The federal government has already recognized its role in protecting vulnerable road users. It must now step up and inspire Canadians to make our communities, large and small, places where people of all ages and abilities can get around actively on a daily basis.  We need a federal champion!

Take action!

Bloor Street West Bike Lane shows need for National Active Transportation Strategy

Prepared by Kim Perrotta MHSc, Executive Director, CAPE, October 20, 2017

Last week, Toronto’s Public Works and Infrastructure Committee decided to maintain the Bloor Street West Bike Lane.  The bike lane was installed on Bloor Street from Shaw Street to Avenue Road as a pilot project for one year.  It was a watershed moment for bike lanes in Toronto because Bloor Street is one of the busiest streets in the city.  But the debate also exemplifies the desperate need for evidence-based direction from the federal government.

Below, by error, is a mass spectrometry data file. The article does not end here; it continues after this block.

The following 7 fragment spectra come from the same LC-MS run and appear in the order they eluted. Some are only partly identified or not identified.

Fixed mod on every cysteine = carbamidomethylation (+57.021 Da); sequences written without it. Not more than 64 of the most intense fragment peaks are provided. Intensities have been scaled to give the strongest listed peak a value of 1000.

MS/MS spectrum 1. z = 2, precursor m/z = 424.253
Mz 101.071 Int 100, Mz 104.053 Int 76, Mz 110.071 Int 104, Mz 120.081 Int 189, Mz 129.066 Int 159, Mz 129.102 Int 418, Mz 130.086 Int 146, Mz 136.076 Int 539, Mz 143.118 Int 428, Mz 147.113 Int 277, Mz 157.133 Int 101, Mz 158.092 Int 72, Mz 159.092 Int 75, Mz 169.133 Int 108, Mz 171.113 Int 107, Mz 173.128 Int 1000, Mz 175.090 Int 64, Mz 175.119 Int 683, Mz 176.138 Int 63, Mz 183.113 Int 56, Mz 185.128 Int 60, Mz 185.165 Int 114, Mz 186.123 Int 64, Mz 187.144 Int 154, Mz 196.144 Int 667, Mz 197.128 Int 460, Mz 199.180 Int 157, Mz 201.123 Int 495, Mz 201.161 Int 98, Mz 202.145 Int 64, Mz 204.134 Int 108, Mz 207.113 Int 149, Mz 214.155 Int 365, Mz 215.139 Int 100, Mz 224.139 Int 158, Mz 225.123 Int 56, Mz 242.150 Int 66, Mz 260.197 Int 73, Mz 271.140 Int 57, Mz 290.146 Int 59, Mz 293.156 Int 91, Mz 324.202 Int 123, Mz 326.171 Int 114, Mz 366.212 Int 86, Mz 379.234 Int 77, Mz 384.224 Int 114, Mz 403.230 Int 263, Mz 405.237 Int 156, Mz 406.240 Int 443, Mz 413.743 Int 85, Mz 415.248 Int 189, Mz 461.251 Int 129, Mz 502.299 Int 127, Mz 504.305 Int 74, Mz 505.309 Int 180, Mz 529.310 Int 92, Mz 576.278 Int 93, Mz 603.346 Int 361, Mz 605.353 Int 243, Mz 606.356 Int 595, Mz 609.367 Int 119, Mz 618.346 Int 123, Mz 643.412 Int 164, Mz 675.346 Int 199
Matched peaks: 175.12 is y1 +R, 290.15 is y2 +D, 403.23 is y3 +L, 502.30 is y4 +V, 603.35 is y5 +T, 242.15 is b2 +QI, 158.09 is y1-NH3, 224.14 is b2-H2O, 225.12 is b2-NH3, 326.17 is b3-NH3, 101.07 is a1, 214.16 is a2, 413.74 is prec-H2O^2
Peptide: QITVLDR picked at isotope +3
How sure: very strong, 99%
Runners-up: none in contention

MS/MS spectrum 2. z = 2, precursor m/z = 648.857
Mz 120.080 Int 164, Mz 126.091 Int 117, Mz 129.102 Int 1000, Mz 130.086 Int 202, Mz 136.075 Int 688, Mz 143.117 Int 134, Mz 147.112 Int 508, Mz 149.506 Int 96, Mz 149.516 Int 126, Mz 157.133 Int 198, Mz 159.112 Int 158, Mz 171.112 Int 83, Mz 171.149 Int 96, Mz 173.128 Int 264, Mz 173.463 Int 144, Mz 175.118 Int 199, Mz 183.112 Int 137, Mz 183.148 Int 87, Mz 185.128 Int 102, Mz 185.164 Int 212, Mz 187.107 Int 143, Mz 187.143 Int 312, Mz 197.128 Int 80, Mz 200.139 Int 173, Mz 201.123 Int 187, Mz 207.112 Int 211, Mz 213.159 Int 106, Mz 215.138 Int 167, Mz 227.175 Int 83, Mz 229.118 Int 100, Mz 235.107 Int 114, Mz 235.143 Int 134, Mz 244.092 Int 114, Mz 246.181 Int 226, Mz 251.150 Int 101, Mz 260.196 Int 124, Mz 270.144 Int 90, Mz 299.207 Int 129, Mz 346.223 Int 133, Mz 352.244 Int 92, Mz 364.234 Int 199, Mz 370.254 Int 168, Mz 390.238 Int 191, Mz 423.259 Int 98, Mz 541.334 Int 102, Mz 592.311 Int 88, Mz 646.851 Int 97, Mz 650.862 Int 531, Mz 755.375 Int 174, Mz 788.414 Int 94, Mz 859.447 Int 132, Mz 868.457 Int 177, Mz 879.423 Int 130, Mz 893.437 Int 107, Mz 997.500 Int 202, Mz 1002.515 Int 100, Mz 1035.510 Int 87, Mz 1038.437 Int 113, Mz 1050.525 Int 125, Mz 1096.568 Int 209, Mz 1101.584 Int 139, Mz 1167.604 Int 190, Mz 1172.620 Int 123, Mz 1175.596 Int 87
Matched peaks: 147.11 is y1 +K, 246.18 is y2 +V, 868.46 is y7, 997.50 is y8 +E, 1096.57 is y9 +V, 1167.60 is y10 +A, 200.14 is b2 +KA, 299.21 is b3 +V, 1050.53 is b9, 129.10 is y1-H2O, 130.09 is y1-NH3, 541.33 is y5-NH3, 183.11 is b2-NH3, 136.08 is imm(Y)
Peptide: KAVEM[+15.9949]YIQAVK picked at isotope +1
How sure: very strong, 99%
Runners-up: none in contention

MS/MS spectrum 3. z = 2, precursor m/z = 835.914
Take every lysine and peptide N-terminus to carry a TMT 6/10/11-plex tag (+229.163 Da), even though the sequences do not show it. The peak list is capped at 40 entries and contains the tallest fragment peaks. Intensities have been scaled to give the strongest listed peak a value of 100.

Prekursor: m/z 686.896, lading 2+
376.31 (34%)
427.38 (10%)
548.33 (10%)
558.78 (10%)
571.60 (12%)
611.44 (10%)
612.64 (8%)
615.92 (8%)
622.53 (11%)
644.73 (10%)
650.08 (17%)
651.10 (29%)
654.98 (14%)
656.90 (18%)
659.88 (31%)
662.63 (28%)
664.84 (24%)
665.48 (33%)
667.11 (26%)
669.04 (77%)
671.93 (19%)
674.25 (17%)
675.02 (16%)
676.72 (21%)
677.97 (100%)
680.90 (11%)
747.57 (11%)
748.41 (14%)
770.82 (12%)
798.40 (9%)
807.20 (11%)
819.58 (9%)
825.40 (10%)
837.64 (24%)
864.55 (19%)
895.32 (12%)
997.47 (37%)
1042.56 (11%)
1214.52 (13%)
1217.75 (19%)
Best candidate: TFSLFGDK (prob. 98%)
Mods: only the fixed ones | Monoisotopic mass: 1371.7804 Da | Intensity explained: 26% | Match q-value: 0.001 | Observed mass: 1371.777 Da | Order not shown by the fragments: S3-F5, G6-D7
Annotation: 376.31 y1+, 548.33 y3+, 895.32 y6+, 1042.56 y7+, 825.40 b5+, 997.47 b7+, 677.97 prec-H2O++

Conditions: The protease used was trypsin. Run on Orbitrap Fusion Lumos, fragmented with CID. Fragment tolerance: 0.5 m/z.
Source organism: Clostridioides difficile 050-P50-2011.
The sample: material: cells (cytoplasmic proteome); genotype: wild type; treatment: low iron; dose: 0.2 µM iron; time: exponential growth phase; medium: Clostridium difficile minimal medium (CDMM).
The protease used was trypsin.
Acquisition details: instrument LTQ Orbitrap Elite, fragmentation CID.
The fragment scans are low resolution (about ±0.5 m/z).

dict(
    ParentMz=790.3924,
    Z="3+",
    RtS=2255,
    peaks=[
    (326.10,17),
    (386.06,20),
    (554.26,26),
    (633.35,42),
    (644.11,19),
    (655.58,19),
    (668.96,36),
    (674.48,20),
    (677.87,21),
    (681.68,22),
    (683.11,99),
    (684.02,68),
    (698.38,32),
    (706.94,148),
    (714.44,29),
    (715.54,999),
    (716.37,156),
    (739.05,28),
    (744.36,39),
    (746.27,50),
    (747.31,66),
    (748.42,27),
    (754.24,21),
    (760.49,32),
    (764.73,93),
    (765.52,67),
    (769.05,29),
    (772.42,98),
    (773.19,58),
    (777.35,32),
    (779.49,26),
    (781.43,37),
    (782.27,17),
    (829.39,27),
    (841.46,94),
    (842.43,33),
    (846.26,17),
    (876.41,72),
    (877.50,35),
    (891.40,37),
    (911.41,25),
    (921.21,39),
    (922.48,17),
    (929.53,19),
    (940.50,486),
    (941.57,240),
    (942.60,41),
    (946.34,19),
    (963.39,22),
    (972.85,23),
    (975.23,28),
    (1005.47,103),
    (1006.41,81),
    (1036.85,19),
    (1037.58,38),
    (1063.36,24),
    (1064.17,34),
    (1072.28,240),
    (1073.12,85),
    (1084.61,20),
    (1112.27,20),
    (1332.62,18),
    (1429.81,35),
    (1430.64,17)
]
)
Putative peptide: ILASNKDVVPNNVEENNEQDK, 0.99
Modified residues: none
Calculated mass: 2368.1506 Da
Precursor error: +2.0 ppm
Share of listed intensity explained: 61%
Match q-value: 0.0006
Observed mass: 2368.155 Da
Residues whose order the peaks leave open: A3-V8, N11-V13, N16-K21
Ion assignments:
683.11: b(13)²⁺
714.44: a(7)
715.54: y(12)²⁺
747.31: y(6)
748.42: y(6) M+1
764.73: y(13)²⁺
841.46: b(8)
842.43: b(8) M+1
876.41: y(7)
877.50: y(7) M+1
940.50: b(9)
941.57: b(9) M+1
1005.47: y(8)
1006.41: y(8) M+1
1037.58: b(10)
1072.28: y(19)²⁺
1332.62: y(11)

Before the installation of the Bloor Street West Bike Lane, this stretch of road was used by approximately 24,000 vehicles and 3,300 cyclists per each weekday, and recorded, on average, 22 collisions involving cyclists each year.  After the installation of the bike lane, cycling increased by 49% to 5,220 cyclists per week day, while the number of vehicle/cyclist conflicts was decreased by 61% (Toronto 2017).

City staff recommended maintaining the Bloor West Bike Lane on the basis of several evaluation studies which found that: a significant number of drivers, cyclists, and pedestrians felt the road was safer with the bike lane; driving time along this stretch increased by only 2 to 4 minutes respectively during peak times; customer spending increased among local businesses; and strong support for the bike lane was expressed by cyclists, pedestrians, local residents, and drivers who ride a bicycle on occasion (Toronto, 2017).

Sixty people and organizations were registered for deputations at this Committee meeting. Despite the positive results from the evaluation studies and the passion of the testimonies, two of the six councillors still voted against maintaining the Bloor West Bike Lane.  Councillor Holyday and Councillor Mammoliti were fixated on the cost of installing the bike lanes, the risk of slowing vehicular traffic, and the loss of parking spots.  It was frustrating and disheartening.